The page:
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'Love It' Or Leave It! Couple Featured On Hit HGTV Show Sues Over Poor Renovations

couple sues big coat production company love it or list it bad renovations hgtv

Jan. 27 2017, Published 10:05 a.m. ET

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Love It or List It ruined a couple’s dream home for good ratings, according to an explosive lawsuit obtained by RadarOnline.com.

Deena Murphy and Timothy Sullivan filed a suit against Big Coat TV and Aaron Fitz, claiming their home was left destroyed and their bank accounts were left empty. The explosive documents obtained by Radar detailed their horrific ordeal.

They claimed the production company was to serve as an "agent" during home renovations, and they had to pay Big Coat $140,000 to pay the contractor — who they did not want to work with. Instead, the production company kept $66K for itself, hired its own subcontractors and acted as an unlicensed general contractor. They explained that they knew Aaron Fitz Construction had low ratings on Angie’s List, but were told they could not choose a different contractor.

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The couple called the business model “bizarre” and a conflict of interest.

PRODUCTION PLS EMBED

“The Plaintiffs believed that participating in the Love It or List It television program would give them access to high quality design skills and construction and high end home products, allowing them to increase the valuate of the renovation,” the documents read before claiming that the show shattered their hopes.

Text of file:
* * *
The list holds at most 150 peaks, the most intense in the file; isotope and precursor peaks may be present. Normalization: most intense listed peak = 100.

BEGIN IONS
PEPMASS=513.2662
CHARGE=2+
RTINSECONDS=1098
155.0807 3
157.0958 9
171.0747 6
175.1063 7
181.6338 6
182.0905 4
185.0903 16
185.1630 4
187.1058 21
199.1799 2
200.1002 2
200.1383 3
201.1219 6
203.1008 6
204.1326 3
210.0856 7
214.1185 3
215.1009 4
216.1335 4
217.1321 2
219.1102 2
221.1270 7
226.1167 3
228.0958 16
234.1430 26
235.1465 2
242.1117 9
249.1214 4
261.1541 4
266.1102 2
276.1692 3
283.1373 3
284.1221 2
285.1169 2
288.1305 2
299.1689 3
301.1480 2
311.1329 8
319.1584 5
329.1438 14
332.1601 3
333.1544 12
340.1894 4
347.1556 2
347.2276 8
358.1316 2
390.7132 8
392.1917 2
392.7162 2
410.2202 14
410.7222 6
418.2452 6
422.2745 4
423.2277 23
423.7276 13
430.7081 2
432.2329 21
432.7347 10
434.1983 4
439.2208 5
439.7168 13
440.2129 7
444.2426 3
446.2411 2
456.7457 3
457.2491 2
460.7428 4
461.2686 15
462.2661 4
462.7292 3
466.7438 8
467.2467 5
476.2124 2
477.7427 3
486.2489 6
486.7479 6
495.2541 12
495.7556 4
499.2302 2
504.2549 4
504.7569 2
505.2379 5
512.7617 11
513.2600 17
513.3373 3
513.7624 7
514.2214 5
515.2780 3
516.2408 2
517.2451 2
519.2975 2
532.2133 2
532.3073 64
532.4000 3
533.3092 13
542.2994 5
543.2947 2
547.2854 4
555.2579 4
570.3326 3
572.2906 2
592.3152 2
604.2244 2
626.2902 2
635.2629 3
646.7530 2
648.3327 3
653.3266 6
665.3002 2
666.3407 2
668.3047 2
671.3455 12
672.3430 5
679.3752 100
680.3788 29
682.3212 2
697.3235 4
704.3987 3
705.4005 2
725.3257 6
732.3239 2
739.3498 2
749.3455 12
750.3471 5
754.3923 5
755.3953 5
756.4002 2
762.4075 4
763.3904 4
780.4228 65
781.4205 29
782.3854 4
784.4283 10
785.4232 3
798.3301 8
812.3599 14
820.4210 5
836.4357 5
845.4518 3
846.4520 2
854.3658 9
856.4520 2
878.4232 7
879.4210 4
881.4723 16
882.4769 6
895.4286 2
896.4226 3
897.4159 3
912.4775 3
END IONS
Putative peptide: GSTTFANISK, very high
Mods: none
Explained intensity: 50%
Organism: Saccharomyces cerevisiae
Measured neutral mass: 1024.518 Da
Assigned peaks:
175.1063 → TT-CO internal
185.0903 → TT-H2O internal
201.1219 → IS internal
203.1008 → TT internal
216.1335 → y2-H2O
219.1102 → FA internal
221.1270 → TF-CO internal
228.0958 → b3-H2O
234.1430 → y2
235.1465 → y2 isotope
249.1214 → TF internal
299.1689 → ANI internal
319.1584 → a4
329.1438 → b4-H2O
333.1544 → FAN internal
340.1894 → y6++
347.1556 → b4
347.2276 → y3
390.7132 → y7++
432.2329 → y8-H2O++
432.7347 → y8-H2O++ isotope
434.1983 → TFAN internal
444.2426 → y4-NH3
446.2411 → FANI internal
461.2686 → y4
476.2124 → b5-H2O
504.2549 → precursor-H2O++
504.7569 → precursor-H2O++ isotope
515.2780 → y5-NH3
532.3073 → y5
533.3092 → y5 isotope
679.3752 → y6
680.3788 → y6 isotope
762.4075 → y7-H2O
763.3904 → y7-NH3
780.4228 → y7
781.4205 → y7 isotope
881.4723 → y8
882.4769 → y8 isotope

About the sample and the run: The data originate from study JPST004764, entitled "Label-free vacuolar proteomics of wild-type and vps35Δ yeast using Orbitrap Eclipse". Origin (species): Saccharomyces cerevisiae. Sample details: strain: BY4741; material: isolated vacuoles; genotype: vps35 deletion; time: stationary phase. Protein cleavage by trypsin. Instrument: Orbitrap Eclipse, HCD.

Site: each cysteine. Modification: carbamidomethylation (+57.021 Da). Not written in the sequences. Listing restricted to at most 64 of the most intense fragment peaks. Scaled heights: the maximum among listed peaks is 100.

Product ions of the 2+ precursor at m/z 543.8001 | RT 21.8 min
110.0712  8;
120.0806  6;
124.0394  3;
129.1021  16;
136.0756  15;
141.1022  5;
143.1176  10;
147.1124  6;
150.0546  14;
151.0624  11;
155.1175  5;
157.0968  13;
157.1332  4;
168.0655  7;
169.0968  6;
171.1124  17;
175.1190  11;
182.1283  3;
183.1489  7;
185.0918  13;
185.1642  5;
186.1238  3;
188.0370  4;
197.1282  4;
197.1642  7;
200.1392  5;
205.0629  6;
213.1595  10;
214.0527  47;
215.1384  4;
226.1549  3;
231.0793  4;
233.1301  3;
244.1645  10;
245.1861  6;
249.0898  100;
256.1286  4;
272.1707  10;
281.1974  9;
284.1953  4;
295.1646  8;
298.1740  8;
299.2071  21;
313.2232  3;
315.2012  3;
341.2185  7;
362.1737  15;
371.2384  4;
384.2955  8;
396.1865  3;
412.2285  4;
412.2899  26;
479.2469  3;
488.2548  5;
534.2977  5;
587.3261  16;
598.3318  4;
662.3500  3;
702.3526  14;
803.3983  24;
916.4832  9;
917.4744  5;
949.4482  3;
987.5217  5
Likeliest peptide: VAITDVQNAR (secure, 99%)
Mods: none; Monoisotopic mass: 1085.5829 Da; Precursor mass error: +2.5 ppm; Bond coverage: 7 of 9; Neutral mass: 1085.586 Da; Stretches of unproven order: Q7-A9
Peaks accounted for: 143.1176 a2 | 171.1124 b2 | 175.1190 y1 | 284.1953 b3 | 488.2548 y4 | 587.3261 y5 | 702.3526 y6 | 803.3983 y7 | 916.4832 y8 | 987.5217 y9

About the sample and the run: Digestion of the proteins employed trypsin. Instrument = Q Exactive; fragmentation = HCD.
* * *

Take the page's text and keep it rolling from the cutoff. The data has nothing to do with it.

“Love it or List It presents a dramatization of the home renovation process with actors and television personalities playing the roles of a contractor, a designer, and a realtor,” the papers continued. “The show is scripted, with ‘roles’ and reactions assigned to the various performers and participants, including the homeowners.”

The couple claimed that their contractor for the show wasn't licensed in their state and the realtor was not licensed either. They were not shown any homes on the housing market by a North Carolina broker, and the listing prices on the show were not accurate.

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They also claimed that the materials used by the contractor were of poor quality, and were simply chosen because they could be shipped the fastest to coincide with the production schedule. "Decisions were made based upon the needs of the production rather than the needs of the homeowners," their suit read.

"The floor in the home and been irreparably damaged," the papers continued. "Although duct work was removed, holes in the floor through which vermin could enter the house were left unrepaired sic. Low grade industrial carpeting was laid over uneven chipped concrete creating a hazardous condition. Some surfaces were left unpainted, while in other cases windows were painted shut."

"Aaron Fitz and Big Coat failed to properly staff the renovation," they alleged, again reinforcing that the materials were "inferior."

Sullivan and Murphy sued for declamatory judgment, conversion, negligence, unfair & deceptive trade practices, breach of contract. They requested $25,000 from Big Coat, $25,000 from contractor, as well as treble damages and attorney's fees.

Big Coat tried countersuing, but the judge denied their request. Now, the couple wants to move forward but Big Coat is asking the judge to order them to stop while their appeal is being heard.

Story developing.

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